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Museum as Aggregator and Facilitator for their Publics

2012 November 9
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by Sheila

We are not attending MCN2012 this year, so Joan F. Troyano and I decided to build something that we planned to discuss at the unconference: a replicable model for generating inexpensive digital conference proceedings. The work is based on Joan’s work with Jeri Wieringa and Sasha Hoffman of the PressForward initiative and of DHNow fame. We also see this as a model that museums can use to generate their own museum-centered publications that rely on contributions from folks not working at that institution.

Starting with content we knew we could grab for an audience who might be interested (Museum Computer Network), we built two experimental sites that aggregate content living in different digital spaces without asking participants to re-post their stuff.

What We Built

Using WordPress as the base content management system, we pull in feeds of SlideShare presentations, YouTube videos, blog posts, Instagram photographs, and a Twitter feed.

  • We are gathering content for the MCN2012 conference as it is generated and publishing it immediately without much editorial oversight here: http://chnm.gmu.edu/mcn/2012/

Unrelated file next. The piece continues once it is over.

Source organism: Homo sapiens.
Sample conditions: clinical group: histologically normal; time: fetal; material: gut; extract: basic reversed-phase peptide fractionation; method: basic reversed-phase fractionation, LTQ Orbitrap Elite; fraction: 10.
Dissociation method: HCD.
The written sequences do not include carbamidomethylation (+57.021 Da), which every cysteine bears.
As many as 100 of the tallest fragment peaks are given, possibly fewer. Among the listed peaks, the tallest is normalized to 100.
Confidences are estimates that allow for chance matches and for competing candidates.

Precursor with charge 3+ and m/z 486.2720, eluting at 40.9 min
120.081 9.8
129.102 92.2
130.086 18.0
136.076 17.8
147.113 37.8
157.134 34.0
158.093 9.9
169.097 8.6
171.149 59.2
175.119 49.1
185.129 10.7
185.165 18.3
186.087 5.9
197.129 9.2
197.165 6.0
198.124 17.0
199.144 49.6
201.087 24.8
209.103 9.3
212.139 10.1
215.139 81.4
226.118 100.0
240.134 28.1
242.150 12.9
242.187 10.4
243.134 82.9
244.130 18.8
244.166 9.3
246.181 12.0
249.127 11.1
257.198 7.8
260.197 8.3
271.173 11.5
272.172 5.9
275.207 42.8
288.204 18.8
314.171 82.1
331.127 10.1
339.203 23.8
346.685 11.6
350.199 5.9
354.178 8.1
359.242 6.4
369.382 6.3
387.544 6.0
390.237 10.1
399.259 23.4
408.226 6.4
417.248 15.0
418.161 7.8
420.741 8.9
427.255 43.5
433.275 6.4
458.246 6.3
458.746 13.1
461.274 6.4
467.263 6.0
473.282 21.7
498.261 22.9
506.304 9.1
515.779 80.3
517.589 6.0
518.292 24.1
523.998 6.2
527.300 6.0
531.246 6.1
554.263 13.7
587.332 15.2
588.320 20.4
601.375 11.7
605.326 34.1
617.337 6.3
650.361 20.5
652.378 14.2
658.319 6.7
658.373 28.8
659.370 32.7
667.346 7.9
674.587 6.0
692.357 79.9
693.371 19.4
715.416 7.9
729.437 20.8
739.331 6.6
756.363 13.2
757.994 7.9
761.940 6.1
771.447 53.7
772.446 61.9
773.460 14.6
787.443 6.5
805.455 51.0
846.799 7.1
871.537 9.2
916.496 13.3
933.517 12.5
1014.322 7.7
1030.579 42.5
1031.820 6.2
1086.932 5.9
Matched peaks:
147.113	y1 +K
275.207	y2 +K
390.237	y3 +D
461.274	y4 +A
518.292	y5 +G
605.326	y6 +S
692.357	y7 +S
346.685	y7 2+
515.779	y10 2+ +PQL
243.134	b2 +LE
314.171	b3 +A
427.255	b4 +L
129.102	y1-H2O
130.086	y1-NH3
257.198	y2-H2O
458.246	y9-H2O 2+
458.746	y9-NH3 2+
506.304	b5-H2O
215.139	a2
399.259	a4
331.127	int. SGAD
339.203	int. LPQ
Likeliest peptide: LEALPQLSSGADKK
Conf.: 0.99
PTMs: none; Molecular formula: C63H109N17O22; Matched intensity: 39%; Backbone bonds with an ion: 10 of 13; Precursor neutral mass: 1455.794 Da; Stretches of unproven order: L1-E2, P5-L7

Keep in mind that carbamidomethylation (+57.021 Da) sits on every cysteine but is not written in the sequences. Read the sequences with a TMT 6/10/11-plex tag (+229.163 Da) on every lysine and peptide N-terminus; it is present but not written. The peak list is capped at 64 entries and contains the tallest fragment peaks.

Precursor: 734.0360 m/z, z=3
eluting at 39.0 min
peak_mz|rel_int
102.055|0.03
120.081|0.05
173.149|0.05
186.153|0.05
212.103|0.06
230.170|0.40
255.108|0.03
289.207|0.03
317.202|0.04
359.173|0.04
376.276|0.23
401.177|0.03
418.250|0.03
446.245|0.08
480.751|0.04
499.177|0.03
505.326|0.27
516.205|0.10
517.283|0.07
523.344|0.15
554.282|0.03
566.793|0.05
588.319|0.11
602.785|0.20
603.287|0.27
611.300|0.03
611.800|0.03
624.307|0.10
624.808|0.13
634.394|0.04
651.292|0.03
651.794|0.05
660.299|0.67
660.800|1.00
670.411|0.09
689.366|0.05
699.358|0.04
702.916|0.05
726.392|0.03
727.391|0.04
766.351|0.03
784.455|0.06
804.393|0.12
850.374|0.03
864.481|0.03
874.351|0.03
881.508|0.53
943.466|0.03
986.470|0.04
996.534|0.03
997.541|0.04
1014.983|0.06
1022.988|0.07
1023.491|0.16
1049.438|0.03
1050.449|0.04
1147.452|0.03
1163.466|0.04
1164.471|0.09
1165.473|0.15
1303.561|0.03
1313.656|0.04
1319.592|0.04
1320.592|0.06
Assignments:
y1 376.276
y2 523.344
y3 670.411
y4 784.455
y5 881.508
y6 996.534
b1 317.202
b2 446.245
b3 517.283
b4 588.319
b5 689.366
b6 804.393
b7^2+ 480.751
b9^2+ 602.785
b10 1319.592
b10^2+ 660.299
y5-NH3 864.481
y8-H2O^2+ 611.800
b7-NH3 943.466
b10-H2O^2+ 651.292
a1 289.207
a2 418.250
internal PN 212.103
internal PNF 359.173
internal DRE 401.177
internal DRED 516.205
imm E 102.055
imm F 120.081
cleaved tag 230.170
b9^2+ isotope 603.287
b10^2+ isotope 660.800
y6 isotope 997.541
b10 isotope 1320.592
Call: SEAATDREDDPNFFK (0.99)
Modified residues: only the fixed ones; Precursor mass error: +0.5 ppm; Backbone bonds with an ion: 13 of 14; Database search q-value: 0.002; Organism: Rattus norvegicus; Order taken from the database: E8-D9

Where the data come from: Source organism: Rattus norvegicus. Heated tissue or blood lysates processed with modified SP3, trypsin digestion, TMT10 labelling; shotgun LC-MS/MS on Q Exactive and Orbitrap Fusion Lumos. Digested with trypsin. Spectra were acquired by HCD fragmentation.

• To create an unofficial proceedings from content we found from the 2011 conference, we built an edited version that can be found here: http://chnm.gmu.edu/mcn/2011proceedings/

Because we want this to be replicable, we generated some instructions that we think will be helpful for those wanting to experiment as well.

Why We Built This

  1. We are interested in addressing issues of professional development and think that having one central place to find the most-recent museum-tech research serves a broad audience. We know that sharing our research or presentations online increases its diffusion. The more accessible and discoverable this content is, the more likely it is to be read by a variety of professionals working in the GLAM field.
  2. We hope these examples contribute to ongoing discussions about how this type of outreach can be mission-driven to help GLAMs reach publics outside of the physical museum. Does this digital publication facilitate ways that a museum can be a platform, and serve as a community center, as publisher, as center for public scholarship for its diverse audiences?

We’d love to hear your reactions, thoughts, and ideas.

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